D.A.R.E. Program Calls out Euphoria for Promoting Drug Abuse in Teens

The D.A.R.E. program says HBO’s ‘Euphoria’ is Influencing Teens to do Drugs

Cover of Euphoria season one.


Cover of ‘Euphoria’ season one.

Mattison Jessie, Staff Writer

The Drug Abuse Resistance Education program, otherwise known as the D.A.R.E. program, says ‘Euphoria’ promotes drug abuse and addiction in teens. Before season one aired in 2019, Zendaya (who plays Rue) made an Instagram post saying “Just a reminder before tonight’s premiere, that Euphoria is for mature audiences. It’s a raw and honest portrait of addiction, anxiety and the difficulties of navigating life today,” she wrote. “There are scenes that are graphic, hard to watch and can be triggering. Please only watch if you feel you can handle it.”

‘Euphoria’, shows Rue, a high school student involved with drugs and toxic friendships. D.A.R.E. released a statement saying,“Rather than further each parent’s desire to keep their children safe from the potentially horrific consequences of drug abuse and other high-risk behavior, HBO’s television drama, ‘Euphoria,’ chooses to misguidedly glorify and erroneously depict high school student drug use, addiction, anonymous sex, violence, and other destructive behaviors as common and widespread in today’s world.”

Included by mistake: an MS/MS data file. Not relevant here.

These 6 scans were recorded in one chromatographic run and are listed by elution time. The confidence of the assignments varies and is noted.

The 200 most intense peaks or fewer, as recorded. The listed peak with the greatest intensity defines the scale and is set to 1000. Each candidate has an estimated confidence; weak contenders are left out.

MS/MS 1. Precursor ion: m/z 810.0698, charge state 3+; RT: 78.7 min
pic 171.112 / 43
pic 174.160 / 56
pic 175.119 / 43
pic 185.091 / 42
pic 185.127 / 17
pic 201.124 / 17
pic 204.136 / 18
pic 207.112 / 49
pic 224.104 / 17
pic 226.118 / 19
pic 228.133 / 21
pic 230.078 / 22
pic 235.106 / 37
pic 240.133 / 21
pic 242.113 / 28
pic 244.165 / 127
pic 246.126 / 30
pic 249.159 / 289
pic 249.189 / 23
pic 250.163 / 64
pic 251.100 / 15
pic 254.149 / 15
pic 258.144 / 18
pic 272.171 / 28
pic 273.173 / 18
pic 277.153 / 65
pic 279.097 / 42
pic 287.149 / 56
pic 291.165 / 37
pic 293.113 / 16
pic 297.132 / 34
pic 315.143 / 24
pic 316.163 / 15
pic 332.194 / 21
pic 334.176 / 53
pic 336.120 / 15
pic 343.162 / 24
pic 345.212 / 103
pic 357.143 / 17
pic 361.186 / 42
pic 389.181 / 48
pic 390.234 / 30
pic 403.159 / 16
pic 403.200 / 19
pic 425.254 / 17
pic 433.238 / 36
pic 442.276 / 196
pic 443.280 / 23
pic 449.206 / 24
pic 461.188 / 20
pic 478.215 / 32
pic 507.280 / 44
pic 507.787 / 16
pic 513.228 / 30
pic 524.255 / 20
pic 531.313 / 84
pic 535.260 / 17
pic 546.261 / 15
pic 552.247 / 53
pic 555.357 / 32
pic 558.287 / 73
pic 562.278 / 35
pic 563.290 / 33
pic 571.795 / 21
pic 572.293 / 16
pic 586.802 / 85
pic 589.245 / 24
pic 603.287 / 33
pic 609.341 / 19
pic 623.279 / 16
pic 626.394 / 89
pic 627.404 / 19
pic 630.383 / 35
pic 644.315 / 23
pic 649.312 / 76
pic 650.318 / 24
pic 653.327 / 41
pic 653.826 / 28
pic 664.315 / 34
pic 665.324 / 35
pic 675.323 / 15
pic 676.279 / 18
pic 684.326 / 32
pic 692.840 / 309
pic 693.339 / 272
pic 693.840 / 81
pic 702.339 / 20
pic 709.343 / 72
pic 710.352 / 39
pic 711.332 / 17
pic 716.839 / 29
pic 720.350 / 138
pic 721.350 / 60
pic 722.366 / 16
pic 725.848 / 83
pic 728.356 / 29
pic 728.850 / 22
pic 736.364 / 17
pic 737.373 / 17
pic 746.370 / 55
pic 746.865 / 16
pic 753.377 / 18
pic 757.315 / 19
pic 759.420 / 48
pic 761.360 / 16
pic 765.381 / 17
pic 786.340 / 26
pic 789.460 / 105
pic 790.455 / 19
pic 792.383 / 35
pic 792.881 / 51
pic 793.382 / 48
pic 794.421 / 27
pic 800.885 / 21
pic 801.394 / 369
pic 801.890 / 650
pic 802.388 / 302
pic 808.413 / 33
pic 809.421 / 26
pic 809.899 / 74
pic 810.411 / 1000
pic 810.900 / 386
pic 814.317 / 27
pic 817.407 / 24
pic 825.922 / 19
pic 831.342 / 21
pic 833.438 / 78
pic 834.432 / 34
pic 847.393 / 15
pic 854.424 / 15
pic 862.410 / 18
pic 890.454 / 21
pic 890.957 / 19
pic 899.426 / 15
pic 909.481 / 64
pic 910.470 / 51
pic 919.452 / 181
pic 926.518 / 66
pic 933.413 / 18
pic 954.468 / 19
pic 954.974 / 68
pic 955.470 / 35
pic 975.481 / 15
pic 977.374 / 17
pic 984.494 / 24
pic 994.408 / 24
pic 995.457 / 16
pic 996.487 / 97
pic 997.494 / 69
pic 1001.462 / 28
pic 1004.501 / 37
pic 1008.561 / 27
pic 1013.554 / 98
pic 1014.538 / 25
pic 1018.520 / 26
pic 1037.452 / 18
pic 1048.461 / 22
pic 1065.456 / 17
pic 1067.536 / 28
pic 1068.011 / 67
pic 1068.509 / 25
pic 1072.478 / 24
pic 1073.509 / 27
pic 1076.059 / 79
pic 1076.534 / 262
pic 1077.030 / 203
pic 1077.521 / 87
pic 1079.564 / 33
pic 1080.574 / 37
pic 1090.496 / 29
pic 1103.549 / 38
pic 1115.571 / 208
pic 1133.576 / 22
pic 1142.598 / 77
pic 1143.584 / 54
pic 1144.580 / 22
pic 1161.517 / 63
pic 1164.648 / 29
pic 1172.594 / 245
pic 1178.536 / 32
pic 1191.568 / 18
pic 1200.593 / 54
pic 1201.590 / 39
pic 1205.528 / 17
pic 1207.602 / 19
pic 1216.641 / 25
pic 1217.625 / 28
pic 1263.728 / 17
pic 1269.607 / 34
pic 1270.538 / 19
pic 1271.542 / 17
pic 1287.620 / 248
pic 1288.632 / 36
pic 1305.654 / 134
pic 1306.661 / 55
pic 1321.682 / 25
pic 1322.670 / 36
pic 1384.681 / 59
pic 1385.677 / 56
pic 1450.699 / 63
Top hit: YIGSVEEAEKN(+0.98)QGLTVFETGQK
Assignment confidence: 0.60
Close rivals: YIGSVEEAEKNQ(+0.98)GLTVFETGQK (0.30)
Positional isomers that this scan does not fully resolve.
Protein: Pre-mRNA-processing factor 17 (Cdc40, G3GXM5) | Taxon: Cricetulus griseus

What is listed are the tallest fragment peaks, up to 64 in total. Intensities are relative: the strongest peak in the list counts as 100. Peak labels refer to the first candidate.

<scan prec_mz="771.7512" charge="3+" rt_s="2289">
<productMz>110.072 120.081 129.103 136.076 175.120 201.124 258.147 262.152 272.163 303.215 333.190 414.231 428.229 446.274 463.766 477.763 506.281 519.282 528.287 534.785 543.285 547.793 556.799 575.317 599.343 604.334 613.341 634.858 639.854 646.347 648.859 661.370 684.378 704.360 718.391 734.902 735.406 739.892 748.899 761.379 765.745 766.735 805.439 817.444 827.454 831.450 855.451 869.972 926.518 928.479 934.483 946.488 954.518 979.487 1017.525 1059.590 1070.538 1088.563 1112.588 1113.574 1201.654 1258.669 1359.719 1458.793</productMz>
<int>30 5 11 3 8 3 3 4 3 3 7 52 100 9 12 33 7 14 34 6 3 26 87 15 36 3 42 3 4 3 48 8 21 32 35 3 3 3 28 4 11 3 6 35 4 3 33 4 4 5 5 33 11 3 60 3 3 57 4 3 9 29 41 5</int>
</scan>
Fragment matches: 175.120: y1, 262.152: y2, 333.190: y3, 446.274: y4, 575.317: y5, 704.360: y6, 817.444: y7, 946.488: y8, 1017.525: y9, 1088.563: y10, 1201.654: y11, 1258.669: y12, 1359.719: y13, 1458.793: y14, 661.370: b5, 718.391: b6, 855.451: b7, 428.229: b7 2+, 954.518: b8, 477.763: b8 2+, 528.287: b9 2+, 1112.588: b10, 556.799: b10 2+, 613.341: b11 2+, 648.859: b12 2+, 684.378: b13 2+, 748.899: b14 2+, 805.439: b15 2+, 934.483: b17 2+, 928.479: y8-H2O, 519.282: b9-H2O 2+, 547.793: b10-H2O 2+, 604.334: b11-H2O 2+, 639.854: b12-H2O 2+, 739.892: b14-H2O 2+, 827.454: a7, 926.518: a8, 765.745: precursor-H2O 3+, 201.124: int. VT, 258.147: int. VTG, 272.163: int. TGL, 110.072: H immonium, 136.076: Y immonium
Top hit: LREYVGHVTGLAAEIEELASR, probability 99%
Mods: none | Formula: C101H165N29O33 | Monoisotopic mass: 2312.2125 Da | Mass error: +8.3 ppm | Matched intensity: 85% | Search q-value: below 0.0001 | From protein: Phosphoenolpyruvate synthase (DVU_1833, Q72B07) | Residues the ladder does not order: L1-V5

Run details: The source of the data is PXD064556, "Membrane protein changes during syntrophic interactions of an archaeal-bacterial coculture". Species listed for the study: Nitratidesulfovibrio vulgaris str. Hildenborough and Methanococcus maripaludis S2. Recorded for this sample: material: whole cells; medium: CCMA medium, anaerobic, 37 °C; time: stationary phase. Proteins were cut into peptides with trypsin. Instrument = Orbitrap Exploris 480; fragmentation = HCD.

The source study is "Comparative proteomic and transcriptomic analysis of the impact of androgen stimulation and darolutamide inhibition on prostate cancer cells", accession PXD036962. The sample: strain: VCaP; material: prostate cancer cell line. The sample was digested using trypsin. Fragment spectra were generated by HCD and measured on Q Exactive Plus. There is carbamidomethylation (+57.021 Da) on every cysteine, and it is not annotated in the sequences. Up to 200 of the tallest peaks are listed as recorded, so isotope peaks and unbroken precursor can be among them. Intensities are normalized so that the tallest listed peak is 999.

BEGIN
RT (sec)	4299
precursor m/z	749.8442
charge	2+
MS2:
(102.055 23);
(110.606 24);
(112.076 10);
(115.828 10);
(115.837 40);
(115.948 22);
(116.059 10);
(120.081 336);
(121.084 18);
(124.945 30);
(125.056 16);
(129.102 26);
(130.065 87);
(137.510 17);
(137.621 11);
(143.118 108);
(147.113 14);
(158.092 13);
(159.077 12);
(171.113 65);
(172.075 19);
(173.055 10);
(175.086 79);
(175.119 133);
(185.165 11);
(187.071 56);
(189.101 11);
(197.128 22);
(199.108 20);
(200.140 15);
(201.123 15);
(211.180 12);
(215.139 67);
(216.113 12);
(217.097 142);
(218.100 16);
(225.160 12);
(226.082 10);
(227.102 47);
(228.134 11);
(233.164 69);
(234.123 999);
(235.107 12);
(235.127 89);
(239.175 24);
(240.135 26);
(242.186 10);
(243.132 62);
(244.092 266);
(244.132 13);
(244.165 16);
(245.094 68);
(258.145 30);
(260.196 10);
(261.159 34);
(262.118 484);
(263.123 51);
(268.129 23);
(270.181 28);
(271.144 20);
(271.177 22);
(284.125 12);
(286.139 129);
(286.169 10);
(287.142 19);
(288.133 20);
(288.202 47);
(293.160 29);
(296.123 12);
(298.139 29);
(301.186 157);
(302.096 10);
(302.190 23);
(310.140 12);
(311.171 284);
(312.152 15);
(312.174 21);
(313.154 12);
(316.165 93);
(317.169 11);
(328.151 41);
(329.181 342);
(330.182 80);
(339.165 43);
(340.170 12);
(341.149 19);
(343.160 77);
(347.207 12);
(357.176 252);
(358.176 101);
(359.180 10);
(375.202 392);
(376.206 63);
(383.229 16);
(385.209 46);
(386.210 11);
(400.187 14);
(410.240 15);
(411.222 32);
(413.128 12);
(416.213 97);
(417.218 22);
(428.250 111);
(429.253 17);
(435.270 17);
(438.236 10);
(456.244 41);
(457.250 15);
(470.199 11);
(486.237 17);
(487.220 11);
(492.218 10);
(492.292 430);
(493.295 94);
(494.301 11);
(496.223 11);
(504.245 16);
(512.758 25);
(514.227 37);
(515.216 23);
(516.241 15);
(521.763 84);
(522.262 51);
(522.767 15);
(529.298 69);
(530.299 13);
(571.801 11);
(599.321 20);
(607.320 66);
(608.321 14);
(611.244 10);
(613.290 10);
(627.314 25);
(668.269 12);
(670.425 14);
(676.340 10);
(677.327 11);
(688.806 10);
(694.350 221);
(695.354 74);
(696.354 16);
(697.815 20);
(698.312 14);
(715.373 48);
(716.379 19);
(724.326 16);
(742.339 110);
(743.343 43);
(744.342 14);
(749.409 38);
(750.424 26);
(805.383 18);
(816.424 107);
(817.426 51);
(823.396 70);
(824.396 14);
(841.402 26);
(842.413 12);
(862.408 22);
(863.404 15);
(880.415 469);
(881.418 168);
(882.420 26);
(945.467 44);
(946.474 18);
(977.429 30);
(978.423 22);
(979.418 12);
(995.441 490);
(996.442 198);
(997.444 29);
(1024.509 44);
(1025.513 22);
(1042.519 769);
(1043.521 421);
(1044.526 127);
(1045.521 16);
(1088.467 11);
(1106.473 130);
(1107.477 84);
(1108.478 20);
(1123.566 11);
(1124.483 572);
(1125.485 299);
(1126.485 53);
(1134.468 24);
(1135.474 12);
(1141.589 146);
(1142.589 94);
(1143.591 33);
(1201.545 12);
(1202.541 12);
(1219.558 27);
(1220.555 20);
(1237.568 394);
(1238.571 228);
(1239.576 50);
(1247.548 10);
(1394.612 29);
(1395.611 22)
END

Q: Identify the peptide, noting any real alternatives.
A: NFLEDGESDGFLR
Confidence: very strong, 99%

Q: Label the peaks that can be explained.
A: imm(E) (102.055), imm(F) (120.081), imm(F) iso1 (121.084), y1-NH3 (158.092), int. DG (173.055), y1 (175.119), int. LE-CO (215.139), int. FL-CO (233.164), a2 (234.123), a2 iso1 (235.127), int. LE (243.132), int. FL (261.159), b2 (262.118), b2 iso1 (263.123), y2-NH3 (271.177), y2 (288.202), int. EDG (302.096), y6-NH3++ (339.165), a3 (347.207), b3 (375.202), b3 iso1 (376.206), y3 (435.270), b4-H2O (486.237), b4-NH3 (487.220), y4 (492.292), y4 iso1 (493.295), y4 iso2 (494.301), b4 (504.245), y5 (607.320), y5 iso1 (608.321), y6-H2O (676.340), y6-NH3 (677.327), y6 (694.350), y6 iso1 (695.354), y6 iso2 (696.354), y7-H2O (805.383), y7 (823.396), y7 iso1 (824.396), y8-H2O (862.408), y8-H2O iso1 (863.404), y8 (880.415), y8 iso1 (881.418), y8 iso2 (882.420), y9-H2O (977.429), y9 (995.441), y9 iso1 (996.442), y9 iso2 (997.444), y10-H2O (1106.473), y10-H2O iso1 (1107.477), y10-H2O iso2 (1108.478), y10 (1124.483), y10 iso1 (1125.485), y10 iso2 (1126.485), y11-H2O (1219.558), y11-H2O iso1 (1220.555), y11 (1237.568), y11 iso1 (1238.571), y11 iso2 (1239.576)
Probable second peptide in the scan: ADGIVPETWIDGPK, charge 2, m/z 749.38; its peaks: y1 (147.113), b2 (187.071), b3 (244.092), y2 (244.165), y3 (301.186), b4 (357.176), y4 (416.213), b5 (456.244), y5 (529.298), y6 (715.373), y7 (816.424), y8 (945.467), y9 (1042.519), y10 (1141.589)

D.A.R.E. said that they would like to talk to the representatives of ‘Euphoria’ to present their concerns.

“It is unfortunate that HBO, social media, television program reviewers, and paid advertising have chosen to refer to the show as ‘groundbreaking,’ rather than recognizing the potential negative consequences on school age children who today face unparalleled risks and mental health challenges,” the statement says. After their statement was released, Zendaya released another statement of her own on Instagram. “I know I’ve said this before, but I do want to reiterate to everyone that Euphoria is for mature audiences. This season, maybe even more so than the last, is deeply emotional and deals with subject matter that can be triggering and difficult to watch”